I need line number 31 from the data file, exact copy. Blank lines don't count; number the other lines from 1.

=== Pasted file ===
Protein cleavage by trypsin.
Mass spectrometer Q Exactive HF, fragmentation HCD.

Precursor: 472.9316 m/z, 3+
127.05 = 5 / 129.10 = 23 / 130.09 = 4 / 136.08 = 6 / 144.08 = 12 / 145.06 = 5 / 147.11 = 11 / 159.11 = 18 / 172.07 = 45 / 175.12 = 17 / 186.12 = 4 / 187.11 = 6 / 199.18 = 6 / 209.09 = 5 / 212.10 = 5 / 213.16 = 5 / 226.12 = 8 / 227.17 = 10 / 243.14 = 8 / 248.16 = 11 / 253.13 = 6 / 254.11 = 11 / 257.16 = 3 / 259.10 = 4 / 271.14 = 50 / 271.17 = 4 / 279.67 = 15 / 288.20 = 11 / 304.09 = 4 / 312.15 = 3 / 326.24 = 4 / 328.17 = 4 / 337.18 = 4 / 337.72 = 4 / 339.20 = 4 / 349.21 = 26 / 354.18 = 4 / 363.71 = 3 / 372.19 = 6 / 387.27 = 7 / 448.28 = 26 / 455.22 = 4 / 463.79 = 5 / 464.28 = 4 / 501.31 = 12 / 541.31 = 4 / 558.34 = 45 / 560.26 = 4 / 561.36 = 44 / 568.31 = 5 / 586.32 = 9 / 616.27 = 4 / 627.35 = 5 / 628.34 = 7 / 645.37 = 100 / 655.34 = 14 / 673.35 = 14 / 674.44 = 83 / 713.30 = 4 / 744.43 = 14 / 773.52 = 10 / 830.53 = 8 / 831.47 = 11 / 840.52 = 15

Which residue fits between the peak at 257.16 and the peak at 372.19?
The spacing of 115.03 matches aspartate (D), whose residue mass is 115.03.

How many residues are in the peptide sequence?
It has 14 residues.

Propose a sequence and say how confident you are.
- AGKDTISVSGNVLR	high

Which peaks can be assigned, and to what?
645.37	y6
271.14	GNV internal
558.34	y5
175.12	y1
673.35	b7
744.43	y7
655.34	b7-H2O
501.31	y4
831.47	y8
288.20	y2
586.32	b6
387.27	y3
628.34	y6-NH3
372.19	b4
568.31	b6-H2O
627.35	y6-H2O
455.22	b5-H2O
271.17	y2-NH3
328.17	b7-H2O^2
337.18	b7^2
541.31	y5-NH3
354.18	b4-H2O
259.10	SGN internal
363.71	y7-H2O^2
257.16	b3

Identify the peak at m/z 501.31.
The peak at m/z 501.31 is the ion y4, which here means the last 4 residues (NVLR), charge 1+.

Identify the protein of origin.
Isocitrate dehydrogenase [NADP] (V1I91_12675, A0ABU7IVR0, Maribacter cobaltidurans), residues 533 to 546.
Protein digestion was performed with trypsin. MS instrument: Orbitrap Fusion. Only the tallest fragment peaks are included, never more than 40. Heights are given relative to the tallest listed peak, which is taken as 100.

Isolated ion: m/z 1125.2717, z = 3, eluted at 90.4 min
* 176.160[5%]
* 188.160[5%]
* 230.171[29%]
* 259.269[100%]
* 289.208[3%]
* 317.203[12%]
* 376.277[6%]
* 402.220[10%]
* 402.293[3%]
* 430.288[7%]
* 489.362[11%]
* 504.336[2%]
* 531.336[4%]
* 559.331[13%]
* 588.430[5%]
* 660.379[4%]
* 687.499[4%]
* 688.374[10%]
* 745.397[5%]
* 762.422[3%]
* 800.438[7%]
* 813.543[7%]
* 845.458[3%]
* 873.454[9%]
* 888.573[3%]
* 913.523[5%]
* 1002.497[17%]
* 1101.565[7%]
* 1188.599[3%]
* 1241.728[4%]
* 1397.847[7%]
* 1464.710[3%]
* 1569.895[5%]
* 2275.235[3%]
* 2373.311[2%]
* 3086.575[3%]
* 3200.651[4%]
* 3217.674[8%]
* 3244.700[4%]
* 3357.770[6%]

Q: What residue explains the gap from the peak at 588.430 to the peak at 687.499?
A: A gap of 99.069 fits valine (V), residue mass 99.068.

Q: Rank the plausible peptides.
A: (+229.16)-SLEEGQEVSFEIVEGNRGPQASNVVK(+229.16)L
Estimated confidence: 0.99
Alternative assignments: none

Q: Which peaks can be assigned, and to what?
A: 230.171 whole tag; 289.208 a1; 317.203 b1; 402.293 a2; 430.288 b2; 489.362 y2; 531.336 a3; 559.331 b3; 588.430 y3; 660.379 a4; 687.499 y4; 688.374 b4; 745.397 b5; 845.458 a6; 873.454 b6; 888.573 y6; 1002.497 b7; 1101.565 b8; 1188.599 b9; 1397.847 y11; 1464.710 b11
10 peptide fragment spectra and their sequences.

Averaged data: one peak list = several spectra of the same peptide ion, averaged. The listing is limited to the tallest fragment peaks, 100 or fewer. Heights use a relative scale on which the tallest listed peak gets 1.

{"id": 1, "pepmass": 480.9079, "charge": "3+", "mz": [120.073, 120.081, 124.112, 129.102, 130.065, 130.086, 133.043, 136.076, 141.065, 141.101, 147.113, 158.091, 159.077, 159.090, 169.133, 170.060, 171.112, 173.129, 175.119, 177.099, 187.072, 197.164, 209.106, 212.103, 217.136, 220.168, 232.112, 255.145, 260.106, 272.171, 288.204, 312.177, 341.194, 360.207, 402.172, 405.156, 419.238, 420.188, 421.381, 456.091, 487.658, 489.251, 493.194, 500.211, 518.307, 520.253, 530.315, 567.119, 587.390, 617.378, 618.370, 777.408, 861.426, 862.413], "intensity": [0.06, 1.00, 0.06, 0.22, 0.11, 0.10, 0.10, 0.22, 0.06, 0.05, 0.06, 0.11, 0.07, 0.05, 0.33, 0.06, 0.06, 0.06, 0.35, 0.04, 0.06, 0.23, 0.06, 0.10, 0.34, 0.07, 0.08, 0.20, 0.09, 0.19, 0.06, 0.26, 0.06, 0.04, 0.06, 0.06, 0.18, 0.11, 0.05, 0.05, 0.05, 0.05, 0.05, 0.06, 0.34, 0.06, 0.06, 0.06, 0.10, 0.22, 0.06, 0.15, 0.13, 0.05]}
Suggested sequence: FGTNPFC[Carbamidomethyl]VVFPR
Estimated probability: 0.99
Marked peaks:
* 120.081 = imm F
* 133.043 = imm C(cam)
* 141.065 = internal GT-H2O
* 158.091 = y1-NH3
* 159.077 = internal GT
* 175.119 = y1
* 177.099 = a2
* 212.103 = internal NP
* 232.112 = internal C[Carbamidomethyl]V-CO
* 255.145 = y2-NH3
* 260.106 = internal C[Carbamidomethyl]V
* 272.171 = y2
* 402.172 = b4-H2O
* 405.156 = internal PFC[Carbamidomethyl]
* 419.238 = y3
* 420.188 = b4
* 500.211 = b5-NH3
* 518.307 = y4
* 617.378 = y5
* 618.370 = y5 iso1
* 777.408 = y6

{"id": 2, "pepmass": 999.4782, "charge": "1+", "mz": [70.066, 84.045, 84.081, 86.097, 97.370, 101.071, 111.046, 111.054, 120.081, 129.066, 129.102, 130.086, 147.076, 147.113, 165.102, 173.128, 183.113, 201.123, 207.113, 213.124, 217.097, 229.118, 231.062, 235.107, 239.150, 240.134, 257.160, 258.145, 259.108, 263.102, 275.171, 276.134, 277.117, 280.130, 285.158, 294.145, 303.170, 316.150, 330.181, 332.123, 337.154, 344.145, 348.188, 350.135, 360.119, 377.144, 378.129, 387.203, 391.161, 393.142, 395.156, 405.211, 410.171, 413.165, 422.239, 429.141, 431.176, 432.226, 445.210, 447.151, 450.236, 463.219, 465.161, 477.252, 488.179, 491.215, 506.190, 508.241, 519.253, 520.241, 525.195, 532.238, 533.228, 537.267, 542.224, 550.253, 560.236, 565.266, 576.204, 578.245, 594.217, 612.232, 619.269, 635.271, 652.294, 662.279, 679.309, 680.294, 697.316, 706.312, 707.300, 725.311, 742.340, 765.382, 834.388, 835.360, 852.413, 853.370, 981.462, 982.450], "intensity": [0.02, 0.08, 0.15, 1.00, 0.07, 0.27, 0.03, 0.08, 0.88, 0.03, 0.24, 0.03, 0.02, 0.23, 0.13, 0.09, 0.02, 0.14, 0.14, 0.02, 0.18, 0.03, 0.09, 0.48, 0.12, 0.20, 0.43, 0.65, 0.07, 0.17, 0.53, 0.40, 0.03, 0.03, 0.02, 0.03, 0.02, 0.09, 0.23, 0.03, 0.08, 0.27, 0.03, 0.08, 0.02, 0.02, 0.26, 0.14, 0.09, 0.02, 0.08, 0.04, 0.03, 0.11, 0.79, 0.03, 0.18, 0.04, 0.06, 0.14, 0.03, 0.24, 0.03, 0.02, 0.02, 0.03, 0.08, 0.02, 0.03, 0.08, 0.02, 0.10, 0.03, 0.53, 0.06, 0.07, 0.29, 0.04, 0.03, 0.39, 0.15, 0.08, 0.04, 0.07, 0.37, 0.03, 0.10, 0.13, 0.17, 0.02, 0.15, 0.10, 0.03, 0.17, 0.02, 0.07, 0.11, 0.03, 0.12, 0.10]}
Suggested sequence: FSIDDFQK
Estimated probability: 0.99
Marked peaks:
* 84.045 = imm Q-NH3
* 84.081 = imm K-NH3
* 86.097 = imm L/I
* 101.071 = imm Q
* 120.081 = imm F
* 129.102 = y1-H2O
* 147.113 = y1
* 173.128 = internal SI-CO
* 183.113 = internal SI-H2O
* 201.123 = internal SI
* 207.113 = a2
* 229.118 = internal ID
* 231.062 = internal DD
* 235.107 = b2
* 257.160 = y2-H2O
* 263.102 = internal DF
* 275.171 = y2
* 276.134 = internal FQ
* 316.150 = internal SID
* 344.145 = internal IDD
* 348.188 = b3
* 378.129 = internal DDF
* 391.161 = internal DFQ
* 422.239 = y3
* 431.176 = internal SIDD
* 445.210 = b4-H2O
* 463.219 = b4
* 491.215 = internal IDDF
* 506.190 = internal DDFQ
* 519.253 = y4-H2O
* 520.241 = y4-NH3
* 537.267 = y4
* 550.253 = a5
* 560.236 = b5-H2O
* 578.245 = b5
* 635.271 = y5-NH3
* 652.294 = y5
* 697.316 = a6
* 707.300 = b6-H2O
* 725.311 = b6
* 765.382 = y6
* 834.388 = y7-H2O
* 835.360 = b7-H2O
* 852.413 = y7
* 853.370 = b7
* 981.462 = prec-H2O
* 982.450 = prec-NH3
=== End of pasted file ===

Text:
337.18	b7^2